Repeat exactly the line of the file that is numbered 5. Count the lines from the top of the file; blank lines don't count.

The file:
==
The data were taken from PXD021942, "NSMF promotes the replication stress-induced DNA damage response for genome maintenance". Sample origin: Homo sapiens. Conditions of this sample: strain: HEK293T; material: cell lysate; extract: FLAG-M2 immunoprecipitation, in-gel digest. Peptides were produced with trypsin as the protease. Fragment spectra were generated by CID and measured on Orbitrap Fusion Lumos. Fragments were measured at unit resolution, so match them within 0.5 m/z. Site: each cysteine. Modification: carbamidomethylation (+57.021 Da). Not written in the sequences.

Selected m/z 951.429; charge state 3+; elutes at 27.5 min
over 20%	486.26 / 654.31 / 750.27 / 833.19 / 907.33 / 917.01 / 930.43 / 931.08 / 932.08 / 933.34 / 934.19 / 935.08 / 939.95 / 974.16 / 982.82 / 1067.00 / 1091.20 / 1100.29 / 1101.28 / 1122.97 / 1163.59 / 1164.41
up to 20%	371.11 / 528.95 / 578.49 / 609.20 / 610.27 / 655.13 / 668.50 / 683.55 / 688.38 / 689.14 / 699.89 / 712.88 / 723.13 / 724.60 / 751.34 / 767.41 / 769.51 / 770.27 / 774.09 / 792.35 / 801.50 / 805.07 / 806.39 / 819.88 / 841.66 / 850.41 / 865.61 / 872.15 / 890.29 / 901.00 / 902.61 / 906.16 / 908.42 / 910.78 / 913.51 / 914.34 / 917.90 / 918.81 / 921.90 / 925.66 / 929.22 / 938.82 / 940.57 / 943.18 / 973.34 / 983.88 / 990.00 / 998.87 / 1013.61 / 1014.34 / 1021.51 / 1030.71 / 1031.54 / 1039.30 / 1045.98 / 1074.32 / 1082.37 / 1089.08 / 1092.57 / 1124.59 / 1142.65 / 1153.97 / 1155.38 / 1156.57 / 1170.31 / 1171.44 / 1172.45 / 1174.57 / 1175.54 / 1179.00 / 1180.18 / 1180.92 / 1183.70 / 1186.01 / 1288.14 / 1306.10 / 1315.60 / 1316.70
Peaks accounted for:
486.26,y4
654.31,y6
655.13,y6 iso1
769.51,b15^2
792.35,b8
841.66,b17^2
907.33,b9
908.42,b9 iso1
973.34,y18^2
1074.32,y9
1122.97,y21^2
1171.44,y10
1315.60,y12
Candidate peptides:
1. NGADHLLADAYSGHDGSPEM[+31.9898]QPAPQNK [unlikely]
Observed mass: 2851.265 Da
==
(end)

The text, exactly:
Peaks accounted for: